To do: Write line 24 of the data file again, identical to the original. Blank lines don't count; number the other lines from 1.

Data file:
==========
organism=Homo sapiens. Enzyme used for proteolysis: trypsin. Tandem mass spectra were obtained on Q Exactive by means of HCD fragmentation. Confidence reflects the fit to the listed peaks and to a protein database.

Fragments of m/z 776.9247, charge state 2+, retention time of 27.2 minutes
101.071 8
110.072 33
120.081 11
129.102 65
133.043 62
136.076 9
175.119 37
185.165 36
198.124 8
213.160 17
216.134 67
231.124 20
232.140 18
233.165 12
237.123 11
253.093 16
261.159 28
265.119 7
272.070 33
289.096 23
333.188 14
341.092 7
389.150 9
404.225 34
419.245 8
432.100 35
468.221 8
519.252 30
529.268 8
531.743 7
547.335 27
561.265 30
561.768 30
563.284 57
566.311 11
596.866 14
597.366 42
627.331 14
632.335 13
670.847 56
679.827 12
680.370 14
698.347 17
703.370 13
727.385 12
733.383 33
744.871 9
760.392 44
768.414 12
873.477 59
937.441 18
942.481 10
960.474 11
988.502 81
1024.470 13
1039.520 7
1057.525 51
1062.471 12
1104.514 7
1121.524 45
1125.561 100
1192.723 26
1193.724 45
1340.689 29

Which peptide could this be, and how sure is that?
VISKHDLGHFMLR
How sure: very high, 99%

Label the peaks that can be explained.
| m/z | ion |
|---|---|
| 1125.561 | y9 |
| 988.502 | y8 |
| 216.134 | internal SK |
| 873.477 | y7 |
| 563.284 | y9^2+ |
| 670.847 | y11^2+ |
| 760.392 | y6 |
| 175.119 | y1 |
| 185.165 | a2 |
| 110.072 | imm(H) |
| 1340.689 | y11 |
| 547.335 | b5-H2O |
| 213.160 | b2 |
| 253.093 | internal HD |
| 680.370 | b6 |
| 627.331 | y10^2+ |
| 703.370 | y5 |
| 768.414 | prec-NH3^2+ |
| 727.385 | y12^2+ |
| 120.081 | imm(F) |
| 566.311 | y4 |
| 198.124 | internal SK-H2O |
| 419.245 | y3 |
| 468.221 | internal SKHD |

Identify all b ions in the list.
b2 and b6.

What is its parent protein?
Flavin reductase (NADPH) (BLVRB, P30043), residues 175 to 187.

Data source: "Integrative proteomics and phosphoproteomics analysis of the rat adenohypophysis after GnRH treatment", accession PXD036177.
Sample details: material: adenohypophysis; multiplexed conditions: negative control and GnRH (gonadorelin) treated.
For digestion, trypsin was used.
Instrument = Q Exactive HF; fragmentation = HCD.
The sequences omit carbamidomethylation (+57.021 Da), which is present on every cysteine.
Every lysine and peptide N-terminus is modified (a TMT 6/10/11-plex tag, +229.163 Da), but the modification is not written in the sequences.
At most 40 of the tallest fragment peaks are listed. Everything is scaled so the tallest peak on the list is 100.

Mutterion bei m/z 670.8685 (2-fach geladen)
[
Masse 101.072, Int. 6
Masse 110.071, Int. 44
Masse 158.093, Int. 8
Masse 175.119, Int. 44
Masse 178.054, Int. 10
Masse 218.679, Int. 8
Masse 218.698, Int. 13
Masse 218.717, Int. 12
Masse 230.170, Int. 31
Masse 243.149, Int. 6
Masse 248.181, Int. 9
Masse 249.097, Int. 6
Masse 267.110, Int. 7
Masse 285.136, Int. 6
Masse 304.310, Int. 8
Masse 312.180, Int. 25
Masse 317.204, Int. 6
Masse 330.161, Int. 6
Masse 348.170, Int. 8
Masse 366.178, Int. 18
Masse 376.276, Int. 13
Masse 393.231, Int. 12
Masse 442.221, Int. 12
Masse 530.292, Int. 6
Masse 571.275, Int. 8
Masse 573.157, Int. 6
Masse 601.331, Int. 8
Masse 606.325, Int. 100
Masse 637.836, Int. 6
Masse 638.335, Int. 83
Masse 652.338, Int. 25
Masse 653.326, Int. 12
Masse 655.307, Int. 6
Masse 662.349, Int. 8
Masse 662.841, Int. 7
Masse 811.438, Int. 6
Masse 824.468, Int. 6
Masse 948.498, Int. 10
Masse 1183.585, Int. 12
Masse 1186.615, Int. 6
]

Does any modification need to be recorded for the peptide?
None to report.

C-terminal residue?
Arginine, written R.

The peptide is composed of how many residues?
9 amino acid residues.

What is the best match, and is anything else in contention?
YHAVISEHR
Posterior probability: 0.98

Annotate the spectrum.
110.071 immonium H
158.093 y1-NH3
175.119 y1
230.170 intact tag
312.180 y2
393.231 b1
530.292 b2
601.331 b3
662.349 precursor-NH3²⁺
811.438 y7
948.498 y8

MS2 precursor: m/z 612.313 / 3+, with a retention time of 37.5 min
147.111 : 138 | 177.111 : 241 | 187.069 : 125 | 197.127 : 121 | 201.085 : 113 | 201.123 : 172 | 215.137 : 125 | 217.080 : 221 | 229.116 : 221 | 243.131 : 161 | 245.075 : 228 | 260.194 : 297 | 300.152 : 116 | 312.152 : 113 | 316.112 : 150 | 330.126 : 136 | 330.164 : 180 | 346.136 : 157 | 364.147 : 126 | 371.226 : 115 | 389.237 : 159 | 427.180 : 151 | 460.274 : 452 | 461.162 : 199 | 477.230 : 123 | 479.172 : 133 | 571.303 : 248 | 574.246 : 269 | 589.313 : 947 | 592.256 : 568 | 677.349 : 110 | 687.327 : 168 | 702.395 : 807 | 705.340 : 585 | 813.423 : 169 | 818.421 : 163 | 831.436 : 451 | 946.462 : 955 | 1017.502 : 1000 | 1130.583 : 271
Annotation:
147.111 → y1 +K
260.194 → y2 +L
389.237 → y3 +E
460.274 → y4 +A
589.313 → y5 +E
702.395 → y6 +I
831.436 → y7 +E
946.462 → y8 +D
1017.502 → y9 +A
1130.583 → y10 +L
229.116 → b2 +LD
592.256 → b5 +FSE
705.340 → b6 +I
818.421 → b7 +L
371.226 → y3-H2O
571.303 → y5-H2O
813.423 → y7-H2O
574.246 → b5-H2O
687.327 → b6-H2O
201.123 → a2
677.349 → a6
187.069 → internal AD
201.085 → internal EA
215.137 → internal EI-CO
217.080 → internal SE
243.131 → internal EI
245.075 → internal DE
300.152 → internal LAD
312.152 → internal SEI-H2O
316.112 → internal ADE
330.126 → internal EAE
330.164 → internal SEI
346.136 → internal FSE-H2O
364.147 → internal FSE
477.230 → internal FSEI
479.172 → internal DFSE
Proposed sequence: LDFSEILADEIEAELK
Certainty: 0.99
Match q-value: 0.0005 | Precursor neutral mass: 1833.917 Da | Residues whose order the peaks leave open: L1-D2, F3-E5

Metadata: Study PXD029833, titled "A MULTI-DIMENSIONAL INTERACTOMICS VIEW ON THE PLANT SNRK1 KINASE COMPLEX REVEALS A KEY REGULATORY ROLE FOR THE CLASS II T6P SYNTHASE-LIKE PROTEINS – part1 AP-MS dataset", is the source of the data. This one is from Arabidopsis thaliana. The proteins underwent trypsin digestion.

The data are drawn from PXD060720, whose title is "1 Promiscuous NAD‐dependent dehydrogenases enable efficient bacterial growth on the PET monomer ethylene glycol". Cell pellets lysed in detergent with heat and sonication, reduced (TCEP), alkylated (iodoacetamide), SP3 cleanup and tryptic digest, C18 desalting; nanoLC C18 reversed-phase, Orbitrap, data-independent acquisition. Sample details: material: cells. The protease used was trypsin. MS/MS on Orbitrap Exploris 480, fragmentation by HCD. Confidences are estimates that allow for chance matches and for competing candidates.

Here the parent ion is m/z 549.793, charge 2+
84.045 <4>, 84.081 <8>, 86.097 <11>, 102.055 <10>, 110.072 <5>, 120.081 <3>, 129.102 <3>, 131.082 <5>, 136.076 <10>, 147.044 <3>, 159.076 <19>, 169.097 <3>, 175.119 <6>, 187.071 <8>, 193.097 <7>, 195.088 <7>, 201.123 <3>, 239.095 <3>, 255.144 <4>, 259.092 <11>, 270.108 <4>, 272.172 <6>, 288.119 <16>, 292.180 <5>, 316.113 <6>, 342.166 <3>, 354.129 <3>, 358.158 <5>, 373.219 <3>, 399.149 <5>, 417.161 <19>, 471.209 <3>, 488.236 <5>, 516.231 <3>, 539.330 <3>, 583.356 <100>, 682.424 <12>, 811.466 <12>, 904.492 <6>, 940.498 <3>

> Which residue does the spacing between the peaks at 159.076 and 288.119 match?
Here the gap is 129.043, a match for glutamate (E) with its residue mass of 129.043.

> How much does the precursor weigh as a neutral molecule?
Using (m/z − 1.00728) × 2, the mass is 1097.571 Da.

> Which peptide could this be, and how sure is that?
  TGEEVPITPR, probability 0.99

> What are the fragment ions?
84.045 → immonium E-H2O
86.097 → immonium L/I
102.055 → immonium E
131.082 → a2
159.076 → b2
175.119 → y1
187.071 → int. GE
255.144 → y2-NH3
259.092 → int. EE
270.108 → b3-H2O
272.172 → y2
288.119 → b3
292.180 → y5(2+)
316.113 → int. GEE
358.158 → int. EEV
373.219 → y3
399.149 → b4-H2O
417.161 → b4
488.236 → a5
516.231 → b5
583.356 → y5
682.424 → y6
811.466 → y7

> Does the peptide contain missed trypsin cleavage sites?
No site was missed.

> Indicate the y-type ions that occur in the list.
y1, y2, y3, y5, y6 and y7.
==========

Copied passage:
341.092 7